In a recent article in PsychologyToday, we began to discuss a new book, An Intimate Life, by Cheryl Cohen Greene — the sex surrogate whose treatment of the profoundly disabled poet Mark O’Brien was the subject of last year’s film The Sessions.
Those of you who saw The Sessions may remember the scene where Cohen Greene and her disabled client discover that they are both transplants to Berkeley — that they’re both originally from New England and were both raised Catholic.
O’Brien has kept his Catholic faith. “I need to believe in God,” he quips, “so I have someone to yell at.” In the film, Cohen Greene says she’s given up on the Catholicism of her childhood because of its negative sexual messages.
In her book An Intimate Life, we learn much more about what these messages were. We meet her as a teenage girl in the late 1950’s — terrified that her nightly masturbations are going to condemn her to Hell. We meet her a few years later, regularly having unprotected sex with boyfriends — terrified of pregnancy but lacking the self esteem to insist on birth control. Paradoxically, her shame and terror of her own sexuality serve to keep her more sensible impulses silent and locked away.
The memory of this early shame about her sexual self provides the fuel for her later career as a sex surrogate — working hard to help her clients overcome negative messages about their sexual bodies and themselves.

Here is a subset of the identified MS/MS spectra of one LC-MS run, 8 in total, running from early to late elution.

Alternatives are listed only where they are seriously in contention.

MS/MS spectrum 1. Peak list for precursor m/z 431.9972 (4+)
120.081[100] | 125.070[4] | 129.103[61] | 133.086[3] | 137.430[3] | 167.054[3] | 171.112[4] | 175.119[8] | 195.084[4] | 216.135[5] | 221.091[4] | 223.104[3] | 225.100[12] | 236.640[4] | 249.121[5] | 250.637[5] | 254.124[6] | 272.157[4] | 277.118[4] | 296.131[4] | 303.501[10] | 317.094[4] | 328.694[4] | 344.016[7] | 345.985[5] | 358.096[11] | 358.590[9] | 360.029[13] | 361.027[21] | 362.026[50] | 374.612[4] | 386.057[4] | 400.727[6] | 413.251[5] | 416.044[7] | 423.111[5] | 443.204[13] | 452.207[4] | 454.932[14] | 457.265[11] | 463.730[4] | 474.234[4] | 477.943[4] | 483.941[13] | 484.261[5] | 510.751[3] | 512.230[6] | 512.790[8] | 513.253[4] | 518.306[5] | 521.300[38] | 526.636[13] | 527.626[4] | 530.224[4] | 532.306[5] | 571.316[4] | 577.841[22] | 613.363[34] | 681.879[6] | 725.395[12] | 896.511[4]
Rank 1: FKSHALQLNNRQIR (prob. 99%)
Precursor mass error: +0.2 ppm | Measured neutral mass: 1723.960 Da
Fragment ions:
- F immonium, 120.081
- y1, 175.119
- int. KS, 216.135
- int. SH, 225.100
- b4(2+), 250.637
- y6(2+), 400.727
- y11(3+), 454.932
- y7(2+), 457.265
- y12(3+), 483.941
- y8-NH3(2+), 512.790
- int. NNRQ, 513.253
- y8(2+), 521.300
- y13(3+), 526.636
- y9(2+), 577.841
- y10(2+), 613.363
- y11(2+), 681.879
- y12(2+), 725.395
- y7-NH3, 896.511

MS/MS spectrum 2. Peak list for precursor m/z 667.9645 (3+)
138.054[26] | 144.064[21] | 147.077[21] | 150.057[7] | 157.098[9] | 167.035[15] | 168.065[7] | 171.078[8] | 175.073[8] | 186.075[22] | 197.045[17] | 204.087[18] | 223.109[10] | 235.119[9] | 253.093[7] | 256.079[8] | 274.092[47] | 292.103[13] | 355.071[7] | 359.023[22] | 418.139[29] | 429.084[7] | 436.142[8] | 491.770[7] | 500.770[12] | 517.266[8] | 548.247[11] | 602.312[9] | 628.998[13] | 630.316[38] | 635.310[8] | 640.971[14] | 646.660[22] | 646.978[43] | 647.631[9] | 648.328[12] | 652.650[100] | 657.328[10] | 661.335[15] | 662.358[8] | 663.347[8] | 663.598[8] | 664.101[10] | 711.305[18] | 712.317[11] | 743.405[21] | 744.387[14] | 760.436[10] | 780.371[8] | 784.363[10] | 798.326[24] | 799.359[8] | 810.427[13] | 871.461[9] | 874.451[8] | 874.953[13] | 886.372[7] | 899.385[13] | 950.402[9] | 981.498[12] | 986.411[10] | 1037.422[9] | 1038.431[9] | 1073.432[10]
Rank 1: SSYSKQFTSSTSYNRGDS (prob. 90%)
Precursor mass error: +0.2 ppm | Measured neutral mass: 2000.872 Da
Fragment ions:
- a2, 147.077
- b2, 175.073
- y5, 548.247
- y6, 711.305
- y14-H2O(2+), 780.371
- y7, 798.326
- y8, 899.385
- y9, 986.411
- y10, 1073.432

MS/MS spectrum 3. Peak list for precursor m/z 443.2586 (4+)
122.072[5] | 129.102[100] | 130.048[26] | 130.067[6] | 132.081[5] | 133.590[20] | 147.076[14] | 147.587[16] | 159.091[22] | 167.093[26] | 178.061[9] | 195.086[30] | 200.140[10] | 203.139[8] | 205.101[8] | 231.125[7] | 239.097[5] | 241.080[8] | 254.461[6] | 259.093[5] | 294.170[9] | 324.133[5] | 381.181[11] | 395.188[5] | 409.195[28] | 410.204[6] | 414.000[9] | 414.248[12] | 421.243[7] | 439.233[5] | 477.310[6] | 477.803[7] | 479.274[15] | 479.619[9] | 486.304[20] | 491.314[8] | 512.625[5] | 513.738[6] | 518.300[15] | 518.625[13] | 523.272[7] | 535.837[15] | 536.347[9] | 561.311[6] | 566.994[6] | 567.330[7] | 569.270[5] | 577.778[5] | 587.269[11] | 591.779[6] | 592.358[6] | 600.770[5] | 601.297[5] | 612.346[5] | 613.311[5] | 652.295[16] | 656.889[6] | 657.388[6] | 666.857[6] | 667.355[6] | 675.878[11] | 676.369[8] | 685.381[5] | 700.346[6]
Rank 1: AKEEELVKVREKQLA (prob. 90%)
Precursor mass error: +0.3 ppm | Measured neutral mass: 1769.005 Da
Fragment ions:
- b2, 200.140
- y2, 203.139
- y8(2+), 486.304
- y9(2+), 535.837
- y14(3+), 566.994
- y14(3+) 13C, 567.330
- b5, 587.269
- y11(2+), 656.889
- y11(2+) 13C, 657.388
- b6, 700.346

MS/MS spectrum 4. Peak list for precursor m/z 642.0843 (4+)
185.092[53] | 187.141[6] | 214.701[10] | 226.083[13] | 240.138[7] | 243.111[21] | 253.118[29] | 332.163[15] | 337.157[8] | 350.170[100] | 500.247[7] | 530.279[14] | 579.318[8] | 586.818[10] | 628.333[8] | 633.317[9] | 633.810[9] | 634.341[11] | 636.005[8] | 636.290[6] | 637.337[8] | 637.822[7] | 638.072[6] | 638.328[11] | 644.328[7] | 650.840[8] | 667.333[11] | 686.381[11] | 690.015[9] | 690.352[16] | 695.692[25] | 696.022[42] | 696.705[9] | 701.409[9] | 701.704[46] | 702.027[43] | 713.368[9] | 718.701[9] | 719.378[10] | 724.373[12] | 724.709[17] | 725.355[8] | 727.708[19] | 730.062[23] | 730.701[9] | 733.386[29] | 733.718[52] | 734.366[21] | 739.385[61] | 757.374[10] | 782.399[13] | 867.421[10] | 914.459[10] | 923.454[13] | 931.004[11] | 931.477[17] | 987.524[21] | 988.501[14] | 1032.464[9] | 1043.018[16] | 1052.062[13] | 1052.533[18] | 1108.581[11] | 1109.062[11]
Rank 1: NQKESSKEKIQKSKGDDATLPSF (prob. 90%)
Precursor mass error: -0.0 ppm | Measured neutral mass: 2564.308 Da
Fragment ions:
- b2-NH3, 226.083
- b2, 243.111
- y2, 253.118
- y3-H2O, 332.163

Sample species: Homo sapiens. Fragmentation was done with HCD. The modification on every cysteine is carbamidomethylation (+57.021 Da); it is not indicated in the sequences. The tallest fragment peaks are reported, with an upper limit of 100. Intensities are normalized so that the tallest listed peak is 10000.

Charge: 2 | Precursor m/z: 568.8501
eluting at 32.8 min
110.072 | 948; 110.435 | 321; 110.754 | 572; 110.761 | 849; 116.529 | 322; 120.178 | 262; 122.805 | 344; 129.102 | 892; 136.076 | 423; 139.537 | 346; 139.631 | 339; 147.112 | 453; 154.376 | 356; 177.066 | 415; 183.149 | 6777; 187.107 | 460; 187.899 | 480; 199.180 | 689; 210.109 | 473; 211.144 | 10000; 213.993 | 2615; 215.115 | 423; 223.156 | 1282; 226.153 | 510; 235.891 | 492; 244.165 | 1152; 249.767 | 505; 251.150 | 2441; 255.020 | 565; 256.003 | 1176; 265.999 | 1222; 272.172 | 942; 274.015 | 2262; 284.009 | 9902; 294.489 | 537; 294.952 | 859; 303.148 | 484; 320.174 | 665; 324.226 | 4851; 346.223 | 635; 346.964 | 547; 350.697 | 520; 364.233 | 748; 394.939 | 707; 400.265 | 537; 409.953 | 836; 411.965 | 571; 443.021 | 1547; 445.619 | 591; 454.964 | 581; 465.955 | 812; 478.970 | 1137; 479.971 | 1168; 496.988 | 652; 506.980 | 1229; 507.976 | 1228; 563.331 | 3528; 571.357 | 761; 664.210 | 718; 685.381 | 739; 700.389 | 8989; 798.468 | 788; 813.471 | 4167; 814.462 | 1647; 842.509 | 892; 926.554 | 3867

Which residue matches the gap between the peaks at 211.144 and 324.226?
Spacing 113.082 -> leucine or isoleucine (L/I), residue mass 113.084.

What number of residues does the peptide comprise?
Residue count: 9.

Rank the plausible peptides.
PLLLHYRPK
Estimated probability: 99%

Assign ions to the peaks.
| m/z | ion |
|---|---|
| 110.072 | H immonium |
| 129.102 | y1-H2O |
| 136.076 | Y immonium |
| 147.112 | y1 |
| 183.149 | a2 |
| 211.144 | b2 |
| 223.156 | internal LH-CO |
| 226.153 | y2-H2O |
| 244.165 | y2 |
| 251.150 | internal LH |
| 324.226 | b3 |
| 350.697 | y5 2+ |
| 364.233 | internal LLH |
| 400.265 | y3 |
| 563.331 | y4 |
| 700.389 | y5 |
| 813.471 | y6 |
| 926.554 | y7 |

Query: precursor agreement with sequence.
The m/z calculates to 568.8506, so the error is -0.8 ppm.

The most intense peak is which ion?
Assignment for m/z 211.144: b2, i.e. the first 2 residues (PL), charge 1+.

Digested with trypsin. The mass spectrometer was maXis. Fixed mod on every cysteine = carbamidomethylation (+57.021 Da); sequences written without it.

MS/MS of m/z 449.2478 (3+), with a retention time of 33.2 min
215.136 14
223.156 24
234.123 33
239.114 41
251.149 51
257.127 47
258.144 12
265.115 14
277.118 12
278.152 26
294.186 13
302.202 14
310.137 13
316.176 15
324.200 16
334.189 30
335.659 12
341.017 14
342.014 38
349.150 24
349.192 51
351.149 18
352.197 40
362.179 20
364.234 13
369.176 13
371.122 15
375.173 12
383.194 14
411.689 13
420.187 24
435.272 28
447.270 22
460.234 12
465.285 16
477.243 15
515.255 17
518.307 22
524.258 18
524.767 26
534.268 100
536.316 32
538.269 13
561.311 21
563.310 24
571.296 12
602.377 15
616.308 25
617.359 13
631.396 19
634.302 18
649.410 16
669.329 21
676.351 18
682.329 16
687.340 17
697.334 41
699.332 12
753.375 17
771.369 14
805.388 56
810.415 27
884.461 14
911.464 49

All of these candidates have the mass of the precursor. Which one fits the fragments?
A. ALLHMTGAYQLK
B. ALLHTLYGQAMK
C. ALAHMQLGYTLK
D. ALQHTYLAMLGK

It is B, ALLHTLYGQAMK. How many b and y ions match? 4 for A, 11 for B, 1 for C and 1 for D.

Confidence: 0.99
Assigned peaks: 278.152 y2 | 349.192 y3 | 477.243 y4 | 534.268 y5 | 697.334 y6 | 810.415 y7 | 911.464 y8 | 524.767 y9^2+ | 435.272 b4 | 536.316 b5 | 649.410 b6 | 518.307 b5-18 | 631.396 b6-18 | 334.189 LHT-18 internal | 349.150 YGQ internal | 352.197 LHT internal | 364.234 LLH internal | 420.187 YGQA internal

The book traces an eventful life, shaped by particular moments in history (such as the “open marriage” movement in the 70’s, and AIDS in the 80’s). And by encounters with some unusual people (particularly her first husband, who is quite strange and often dishonest but has some remarkable good qualities as well).
Through it all, she holds on to her gift for seeing the good in people around her. And she remains true to her vision of the power of good lovemaking to bring out the best in people.
See the movie if you haven’t already. If you’re as intrigued as I was, then go read the book too. And check out our mini-interview with Cohen Greene herself — about sex, healing, and many other things besides . . .
© Stephen Snyder, MD 2014
New York City